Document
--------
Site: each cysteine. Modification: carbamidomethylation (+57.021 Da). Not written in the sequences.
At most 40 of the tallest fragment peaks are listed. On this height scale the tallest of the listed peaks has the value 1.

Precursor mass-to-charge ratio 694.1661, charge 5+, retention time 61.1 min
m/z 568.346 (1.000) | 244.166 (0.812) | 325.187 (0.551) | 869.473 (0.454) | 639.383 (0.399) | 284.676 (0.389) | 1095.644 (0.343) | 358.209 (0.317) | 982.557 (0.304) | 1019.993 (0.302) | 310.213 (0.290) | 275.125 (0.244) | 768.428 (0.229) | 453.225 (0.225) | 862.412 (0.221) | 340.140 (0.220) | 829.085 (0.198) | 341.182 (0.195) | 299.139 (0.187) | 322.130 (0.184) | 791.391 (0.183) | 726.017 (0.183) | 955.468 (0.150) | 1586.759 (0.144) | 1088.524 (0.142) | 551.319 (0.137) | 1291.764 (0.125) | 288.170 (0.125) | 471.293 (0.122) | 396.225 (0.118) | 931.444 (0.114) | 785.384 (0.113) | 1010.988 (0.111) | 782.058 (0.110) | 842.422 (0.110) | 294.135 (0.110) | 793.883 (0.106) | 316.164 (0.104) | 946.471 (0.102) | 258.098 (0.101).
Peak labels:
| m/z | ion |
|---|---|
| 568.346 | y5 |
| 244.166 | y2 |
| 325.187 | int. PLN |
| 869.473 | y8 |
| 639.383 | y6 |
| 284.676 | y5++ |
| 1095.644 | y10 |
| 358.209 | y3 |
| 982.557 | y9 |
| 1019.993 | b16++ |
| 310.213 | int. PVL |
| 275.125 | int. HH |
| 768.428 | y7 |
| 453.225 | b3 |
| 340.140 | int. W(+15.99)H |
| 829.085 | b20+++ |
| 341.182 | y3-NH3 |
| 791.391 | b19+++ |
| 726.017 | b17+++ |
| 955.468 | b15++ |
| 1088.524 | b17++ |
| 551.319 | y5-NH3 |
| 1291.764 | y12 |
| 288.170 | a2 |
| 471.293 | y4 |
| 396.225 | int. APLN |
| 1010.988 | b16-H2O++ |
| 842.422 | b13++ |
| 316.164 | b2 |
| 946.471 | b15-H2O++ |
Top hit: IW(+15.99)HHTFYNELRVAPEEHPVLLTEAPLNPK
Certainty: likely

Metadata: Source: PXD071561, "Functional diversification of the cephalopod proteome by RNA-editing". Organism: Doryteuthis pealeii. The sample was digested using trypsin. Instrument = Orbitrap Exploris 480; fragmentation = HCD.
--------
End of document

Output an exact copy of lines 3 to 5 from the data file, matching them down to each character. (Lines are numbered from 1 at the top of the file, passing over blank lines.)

Precursor mass-to-charge ratio 694.1661, charge 5+, retention time 61.1 min
m/z 568.346 (1.000) | 244.166 (0.812) | 325.187 (0.551) | 869.473 (0.454) | 639.383 (0.399) | 284.676 (0.389) | 1095.644 (0.343) | 358.209 (0.317) | 982.557 (0.304) | 1019.993 (0.302) | 310.213 (0.290) | 275.125 (0.244) | 768.428 (0.229) | 453.225 (0.225) | 862.412 (0.221) | 340.140 (0.220) | 829.085 (0.198) | 341.182 (0.195) | 299.139 (0.187) | 322.130 (0.184) | 791.391 (0.183) | 726.017 (0.183) | 955.468 (0.150) | 1586.759 (0.144) | 1088.524 (0.142) | 551.319 (0.137) | 1291.764 (0.125) | 288.170 (0.125) | 471.293 (0.122) | 396.225 (0.118) | 931.444 (0.114) | 785.384 (0.113) | 1010.988 (0.111) | 782.058 (0.110) | 842.422 (0.110) | 294.135 (0.110) | 793.883 (0.106) | 316.164 (0.104) | 946.471 (0.102) | 258.098 (0.101).
Peak labels: